A few years back I wrote an article about the Duck Stamp, formerly known as the Migratory Bird Hunting and Conservation Stamp. (I like “duck stamp” a lot better!) Hunters need to buy the stamp to hunt ducks, and the money goes to purchase and maintain ducky sorts of habitats, with lots of water, good cover, and nice slimy plants to munch. You may know these places as National Wildlife Refuges (NWRs).
I only hunt ducks with my camera, but I too buy a duck stamp every year. They’re only $15, and the money goes to support conservation, something I highly approve of. In a miracle of government efficiency (is that an oxymoron?), 98% of the funds raise actually go to the purchase of bird habitat! I’d like to elect these officials to congress!
Besides benefiting wildlife, a Duck Stamp will get you into any NWR fee areas for free. Granted, most of these birding hotspots are free or amazingly cheap, but if they do want another three or four dollars from you, you can just write down your stamp number and you’re in. That makes my ego feel special—like I’m a member of an elite club.
Wildlife refuges are one of the government’s better ideas. I’ve gotten many of my lifer birds at one or another refuge, and plenty of photos. In fact, I used to be a volunteer docent at one!
Pete and I enjoy the occasional road trip. To the uninitiated, our route looks a bit odd, zigzagging across the country in a more or less random path. Why do we end up in such out of the way places? Usually, it’s because there’s a refuge (or six) I want to visit. Pete, a non-birder, is a remarkably good sport about all this.
Just the initials NWR make me think of murky irrigation-type canals and square ponds intersected by raised dikes, dirt auto routes, and thousands of midges swarming in and out of my open windows. My windows are open so I can stick my lens out of them and take photos of all the birds. The car makes an excellent photo blind. To me, this is ideal vacation fodder.
It’s a good idea to check ahead. Every refuge has some sort of website, often with a “current conditions” button. In many places, the wetlands are seasonal, and it’s pretty frustrating to drive a hundred miles out of your way just to discover that the ponds are cracked mud.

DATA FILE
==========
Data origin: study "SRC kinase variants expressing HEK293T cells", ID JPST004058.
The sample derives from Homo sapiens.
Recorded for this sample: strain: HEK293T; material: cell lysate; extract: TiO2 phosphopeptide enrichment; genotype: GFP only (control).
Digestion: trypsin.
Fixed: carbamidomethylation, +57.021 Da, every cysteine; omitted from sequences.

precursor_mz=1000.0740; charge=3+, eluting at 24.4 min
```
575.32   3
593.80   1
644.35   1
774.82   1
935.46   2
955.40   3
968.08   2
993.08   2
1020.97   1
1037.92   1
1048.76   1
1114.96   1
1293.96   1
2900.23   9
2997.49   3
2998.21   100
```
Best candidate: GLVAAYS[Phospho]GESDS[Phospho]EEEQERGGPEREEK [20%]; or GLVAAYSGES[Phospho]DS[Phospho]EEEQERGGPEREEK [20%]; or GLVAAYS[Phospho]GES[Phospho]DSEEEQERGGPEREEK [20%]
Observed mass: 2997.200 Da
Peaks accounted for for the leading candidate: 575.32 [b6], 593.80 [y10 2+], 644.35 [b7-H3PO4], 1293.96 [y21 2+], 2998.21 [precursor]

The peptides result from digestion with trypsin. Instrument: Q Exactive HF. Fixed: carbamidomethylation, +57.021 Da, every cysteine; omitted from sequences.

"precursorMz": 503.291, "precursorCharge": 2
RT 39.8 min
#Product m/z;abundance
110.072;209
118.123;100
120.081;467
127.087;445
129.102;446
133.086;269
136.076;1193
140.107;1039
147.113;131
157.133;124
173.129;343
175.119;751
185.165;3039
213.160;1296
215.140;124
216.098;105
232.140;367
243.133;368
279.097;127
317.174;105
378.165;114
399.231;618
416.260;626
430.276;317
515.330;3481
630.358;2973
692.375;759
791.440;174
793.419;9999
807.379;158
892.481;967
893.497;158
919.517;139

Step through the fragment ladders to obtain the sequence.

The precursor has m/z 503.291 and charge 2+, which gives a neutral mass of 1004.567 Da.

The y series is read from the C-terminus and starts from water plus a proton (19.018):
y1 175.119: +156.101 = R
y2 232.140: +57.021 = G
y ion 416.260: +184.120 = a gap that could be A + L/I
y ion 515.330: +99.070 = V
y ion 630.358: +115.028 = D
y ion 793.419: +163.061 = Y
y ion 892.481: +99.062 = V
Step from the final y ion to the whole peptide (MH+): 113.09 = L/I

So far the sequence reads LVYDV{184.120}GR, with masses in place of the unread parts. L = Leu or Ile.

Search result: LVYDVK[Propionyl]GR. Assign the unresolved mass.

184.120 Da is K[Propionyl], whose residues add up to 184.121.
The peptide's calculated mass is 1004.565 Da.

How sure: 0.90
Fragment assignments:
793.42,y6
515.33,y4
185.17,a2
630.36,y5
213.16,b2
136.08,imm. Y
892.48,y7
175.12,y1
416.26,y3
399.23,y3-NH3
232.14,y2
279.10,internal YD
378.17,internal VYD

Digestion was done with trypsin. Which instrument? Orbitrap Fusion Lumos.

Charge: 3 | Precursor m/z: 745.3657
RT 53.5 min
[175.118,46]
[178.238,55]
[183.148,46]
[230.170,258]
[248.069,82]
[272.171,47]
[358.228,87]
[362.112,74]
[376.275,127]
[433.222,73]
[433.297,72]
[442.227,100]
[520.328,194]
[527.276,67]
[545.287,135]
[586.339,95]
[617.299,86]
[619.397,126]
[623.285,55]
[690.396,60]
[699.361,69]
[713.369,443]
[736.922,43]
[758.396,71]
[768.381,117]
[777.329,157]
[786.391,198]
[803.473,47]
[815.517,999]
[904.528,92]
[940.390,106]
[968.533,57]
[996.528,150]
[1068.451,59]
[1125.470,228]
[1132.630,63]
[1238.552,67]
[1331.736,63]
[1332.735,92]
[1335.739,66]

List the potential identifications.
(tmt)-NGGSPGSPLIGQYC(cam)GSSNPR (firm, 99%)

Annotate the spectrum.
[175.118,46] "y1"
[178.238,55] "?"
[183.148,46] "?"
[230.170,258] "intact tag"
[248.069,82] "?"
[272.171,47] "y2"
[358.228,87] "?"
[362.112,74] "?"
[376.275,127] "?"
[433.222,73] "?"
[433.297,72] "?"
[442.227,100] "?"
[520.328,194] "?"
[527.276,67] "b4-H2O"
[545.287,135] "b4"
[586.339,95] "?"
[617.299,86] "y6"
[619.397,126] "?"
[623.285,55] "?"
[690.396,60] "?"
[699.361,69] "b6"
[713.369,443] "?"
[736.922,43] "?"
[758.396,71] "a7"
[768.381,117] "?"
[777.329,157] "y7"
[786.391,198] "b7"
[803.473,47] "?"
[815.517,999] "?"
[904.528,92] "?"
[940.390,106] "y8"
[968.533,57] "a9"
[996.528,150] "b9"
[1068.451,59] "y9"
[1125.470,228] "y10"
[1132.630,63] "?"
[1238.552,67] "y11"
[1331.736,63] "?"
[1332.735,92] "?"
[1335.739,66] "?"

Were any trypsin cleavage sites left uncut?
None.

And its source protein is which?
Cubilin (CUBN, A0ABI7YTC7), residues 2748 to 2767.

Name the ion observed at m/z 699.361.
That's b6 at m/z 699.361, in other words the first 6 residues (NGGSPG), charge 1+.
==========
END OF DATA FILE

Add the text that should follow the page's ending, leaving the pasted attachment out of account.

Just as an example, one of my favorite refuges is the Sam D. Hamilton Noxubee NWR. It’s in The Middle of Nowhere, Mississippi. We took a lovely, newly paved divided highway northward through the middle of the state, then turned off into parts of Mississippi I had never even imagined. As our car crept through towns straight out of the 1930s, the people on the sagging porches stared at us as if we were from a foreign country—or planet.
The refuge itself included a boardwalk through a flooded cypress forest, a lovely, large lake, a visitor center, and a smattering of people fishing. We were there in mid-June, and maybe a hundred Cattle Egrets were busy building nests on the far side of the lake, and we amused ourselves trying to snap photos of them in mid-flight.
I slathered on a thick layer of mosquito repellant and ventured off down the boardwalk, while Pete took a nap in the car. Once under the cypress leaves, I felt a million miles away, lurking through a dark and dismal swamp while small birds flitted through the trees. I finally got my binos on one and scored my first Prothonotary Warbler. Lifer!
En route from Tennessee to New Orleans, we ended up at Noxubee in the middle of the day. That was definitely not the best time to visit; as most birders know, the early birder gets the bird.
Still, stopping at a wildlife refuge at any time of day is better than not stopping at all. Let the other vacationers join the crowds at the national parks and tourist traps. Make your summer destination a national wildlife refuge!